Strike the Right Balance

Make the walk-through your first line of defense, advises Dirk Willard in this month's Field Notes column.

By Dirk Willard, senior editor

Eighty-percent of success is (not just) showing up — Woody Allen.

I was freezing, starving, and in the same clothes as the day before yesterday. My 3 a.m. rounds were taking way too long. It was a familiar ritual that I hoped I could finish soon before the brisk breeze blowing off Lake Erie froze my fingers blue. “What the hell!” I shouted loudly. A couple of dazed electricians turned their heads. The regulator on a ceramic control valve was set to 150 psi by the dayshift. The valve could stand no more than 100 psi so I reset the regulator to 85 psi and marked the gauge.

The walk-through should be more than a familiar ritual. It should strike a balance between filling in boxes on a clipboard and strolling through an area admiring the weld-stitches on the pipes. First, there’s a difference between an operator walk-through and an engineer walk-through.

Operator walk-throughs should occur at least twice a shift. A form should be completed to show that it’s done. The form should compel the operator to look at the most troublesome equipment. Ideally, the checklist should be part of a shift-exchange meeting where problems can be passed along to maintenance, engineering and others. At the very least, shift notes, as the walk-through form is often called, should be discussed, in detail, with the replacement operator. A proper hand-over is usually a good idea anyway even if a shift-meeting is held. Now, here’s the critical part: make sure shift notes are complete, that you, as a supervisor, are getting comments and that the form helps the operators do their jobs. The content of the shift notes should be reviewed at least every month and certainly updated whenever new equipment is installed. Keep careful notes to say why something was added or removed.

When preparing new forms, or updating old ones, open the discussion with maintenance and engineering. For continuity, have your foremen, or senior operators, walk-through less-experienced operators every few months; tag along to see that things are done right. Review comments and produce a form operators respect and faithfully use. Remember, if there are no comments, the walk-through has become a ritual — change that immediately!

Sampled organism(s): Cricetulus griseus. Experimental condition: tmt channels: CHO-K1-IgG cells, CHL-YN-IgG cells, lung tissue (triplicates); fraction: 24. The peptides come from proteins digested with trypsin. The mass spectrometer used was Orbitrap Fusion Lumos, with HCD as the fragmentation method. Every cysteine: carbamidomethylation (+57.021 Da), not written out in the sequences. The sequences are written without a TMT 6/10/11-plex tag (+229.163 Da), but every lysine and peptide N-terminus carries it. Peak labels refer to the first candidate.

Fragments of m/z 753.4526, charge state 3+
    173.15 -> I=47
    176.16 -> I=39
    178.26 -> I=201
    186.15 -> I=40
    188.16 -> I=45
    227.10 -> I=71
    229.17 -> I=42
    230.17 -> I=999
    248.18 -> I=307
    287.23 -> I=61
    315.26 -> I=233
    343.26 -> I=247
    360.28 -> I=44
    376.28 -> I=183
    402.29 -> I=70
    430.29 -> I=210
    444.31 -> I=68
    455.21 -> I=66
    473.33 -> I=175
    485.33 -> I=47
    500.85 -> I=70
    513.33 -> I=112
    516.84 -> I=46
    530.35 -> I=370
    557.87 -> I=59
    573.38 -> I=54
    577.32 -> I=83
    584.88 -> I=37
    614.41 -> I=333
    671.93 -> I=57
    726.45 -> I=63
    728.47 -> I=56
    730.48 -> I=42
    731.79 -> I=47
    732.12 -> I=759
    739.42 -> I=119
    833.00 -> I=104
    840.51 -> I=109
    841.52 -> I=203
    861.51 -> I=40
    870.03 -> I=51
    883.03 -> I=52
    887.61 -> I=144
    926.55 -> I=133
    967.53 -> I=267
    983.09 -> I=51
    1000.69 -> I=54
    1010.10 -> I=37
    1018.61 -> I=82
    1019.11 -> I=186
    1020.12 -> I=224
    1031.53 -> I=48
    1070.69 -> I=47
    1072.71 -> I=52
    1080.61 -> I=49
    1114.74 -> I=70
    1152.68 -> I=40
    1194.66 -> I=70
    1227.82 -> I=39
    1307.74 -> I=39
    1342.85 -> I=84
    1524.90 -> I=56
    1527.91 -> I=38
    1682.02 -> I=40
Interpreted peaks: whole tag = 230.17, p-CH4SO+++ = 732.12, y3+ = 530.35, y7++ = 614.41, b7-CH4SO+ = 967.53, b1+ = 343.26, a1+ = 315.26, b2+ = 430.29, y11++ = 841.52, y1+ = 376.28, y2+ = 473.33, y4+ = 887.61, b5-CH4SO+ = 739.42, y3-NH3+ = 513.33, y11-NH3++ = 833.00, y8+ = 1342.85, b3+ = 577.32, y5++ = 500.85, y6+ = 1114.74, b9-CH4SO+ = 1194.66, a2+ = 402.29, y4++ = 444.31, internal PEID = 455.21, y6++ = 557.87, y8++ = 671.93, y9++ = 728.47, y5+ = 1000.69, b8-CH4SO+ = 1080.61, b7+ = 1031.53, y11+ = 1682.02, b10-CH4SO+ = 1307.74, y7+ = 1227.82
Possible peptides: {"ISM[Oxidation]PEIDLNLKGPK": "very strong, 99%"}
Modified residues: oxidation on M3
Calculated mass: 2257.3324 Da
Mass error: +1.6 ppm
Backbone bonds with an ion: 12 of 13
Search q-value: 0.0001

Engineer walk-throughs should be less focused. You need to consider how things are being done as much as that work is completed. During a project, I check for:

  1. termination boxes below instruments — they collect water and short out;
  2. Teflon tape going counter-clockwise (opposite of tightening) so it won’t unravel;
  3. old gaskets cut and hung next to equipment when flanges are removed (flanges should have fresh gaskets);
  4. labels on pipes— with arrows too — going the right direction;
  5. correct installation of check valves;
  6. loose wires or cables wrapped in sealed plastic;
  7. connected ground wires;
  8. lubricators at least half full;
  9. leak-free mechanical seals;
  10. sumps neither full or empty;
  11. normal readings on lights on remote vendor-specific panels;
  12. dry compressed air that has been bled before initial use;
  13. equipment sounding the way it should;
  14. any unusual smells — like burning wire;
  15. adequate lighting concentrated where people will work;
  16. and, lastly, nothing glowing that isn’t supposed to.

During routine production walk-throughs, an engineer should concentrated on areas of concern. At one company, the spray dryer was my nightmare. Previous engineers had let things go and so I got into the habit of watching the fans and pumps like a hawk. Gradually, after several close calls, I managed to get ahead of the maintenance, anticipating breakdowns rather than suffering through them.

New technology may be right around the corner to alleviate some of the hit-or-miss aspects of the walk-through. At Emerson’s Global User Exchange in October 2006, I saw a case history on how Valero Energy used an IntelaTrac to improve operator walk-throughs at its refineries. IntelaTrac provides for clamp-on tools like RTDs, RFID trackers, IR guns and other devices for basic troubleshooting. This “mobile task management” system includes “what-do-we-do-if” algorithms that supposedly replace years of process experience. This is electronic kin of the old “alarm/trip summary.”

While this tool may be very useful as a reminder, I doubt that it can replace years of process experience. A mobile task manager may be next to useless with new process technology. Although, IntelaTrac was very impressive, we are a long way from seeing this Blackberry-like device supplant engineering experience. The set-up cost alone seems daunting: “No bucks, no Buck Rogers.”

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